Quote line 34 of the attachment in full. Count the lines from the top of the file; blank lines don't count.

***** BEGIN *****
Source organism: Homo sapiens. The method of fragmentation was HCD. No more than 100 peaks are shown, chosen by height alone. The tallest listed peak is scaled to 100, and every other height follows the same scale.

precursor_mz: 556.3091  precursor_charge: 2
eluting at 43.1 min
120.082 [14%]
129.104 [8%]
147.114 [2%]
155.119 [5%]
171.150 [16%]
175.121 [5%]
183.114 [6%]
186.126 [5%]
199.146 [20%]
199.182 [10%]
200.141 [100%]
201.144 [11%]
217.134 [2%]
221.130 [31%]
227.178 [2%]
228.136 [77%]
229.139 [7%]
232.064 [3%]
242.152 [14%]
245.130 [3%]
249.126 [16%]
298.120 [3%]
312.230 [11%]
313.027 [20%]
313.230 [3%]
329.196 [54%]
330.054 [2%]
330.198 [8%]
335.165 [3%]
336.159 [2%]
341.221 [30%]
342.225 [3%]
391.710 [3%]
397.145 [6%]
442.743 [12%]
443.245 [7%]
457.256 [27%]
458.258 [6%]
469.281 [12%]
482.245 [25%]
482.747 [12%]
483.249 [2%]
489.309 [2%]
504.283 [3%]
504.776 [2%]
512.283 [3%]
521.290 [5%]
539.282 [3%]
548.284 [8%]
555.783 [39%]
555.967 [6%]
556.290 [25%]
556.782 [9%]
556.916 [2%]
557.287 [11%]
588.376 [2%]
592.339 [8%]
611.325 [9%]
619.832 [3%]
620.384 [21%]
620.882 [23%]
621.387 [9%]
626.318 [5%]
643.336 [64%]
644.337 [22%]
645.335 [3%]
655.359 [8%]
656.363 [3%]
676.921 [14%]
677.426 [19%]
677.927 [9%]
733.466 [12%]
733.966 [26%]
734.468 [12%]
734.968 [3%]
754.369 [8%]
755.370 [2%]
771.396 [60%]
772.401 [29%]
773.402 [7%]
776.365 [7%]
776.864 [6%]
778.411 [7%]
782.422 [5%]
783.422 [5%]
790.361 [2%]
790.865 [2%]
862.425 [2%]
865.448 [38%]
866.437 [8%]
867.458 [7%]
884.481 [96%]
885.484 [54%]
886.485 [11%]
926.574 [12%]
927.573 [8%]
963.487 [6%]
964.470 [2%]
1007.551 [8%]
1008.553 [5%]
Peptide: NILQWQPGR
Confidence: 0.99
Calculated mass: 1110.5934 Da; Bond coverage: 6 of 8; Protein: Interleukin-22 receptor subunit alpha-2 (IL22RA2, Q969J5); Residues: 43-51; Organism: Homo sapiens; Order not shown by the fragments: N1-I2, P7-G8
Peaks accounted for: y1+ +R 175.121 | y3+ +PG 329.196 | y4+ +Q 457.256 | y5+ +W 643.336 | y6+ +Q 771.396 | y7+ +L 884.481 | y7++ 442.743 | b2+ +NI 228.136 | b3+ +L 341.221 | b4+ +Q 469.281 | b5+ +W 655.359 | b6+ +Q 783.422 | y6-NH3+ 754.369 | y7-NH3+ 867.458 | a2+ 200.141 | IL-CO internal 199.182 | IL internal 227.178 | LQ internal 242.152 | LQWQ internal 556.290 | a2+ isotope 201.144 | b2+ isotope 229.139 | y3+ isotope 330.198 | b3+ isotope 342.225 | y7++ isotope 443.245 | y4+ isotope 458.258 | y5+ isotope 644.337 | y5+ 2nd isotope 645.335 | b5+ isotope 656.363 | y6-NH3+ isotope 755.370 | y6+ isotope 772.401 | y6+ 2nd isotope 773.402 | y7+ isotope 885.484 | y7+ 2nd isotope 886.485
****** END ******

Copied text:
341.221 [30%]